West Side Story -- a new production of the great musical by Leonard Bernstein, Arthur Laurents, Stephen Sondheim, and of course Jerome Robbins -- has arrived on Broadway, opening last night. It's an event.
Since I haven't seen it yet, I asked my friend Amanda Vaill -- who has -- to weigh in. Amanda wrote both Somewhere: The Life of Jerome Robbins (2006) and Jerome Robbins: Something to Dance About, the American Masters documentary that aired on PBS last month. Robbins was billed as the choreographer, director and conceiver of the 1957 original production, which was seen as a radical show.
What was Robbins trying to do with his staging of West Side Story?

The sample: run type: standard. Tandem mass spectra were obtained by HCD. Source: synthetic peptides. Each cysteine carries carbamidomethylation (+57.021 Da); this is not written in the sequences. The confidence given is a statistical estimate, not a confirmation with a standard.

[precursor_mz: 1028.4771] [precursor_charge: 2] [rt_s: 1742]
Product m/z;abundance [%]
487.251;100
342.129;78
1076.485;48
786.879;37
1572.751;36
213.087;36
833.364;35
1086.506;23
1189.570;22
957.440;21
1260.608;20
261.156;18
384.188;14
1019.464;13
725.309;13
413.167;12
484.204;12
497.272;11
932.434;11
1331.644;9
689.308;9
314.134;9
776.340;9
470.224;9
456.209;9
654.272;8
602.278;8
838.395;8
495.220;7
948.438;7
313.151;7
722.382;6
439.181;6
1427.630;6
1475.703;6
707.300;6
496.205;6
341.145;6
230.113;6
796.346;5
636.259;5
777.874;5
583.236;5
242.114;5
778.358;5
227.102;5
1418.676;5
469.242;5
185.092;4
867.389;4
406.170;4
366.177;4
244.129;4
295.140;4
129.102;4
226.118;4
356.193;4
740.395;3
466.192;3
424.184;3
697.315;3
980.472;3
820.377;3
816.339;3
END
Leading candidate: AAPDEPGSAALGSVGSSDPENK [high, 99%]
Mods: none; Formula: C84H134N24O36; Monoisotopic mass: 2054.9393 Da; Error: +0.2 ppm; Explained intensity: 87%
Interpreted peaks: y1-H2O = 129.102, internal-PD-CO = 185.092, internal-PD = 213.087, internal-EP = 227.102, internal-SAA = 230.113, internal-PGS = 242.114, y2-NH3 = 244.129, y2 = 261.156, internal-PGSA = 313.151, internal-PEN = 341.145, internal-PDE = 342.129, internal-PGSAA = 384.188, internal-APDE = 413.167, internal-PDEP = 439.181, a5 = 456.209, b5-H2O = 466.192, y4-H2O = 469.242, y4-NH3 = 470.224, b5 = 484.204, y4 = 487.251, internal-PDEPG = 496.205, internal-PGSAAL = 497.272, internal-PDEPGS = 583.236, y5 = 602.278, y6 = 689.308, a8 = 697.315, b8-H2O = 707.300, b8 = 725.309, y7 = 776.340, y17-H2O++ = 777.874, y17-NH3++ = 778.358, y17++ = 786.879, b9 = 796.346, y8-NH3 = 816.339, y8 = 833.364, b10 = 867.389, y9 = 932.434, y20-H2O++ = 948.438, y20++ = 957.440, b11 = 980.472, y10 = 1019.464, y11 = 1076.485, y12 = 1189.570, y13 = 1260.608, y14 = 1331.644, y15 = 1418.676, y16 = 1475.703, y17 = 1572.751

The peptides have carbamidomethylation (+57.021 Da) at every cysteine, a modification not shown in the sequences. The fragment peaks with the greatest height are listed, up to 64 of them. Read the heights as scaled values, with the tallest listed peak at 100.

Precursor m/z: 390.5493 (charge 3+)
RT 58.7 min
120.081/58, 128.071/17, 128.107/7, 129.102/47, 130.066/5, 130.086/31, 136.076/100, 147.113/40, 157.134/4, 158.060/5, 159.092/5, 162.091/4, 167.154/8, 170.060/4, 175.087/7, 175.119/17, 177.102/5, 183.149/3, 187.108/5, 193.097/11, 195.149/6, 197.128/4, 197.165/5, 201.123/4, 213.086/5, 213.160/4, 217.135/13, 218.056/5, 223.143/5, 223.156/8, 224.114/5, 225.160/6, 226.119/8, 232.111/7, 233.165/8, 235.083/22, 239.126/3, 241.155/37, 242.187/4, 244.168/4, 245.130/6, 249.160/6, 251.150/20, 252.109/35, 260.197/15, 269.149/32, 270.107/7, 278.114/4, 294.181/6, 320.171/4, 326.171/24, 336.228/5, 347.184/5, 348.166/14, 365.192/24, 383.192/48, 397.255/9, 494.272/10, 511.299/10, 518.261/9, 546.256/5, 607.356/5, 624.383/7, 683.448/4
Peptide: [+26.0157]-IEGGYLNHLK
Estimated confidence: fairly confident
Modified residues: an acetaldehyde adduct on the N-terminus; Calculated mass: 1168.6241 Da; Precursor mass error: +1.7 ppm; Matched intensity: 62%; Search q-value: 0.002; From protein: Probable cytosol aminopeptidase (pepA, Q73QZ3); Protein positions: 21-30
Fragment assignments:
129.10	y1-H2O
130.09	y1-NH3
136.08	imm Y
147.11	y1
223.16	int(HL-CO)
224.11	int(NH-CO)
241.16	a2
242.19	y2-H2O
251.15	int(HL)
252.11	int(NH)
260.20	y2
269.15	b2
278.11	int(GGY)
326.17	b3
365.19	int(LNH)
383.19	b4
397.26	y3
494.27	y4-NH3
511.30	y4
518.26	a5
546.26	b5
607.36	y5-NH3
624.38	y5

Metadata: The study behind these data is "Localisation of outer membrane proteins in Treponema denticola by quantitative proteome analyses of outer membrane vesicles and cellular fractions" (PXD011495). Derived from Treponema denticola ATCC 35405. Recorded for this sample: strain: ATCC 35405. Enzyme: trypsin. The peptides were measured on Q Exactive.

Since 1944 -- just after his and Leonard Bernstein's triumph with the ballet Fancy Free -- Robbins had dreamed of creating what he called a new form for theater, a "braiding" of action, music, and dance. West Side Story was the result: a play in which dancing, and music, wouldn't just complement the action-- they would be the action. The dances he made for his cast of young gang members were supposed to convey the anger and passion of inner city kids, show off the individual characters of each, and carry the plot forward -- just like the non-dance scenes, which he also directed.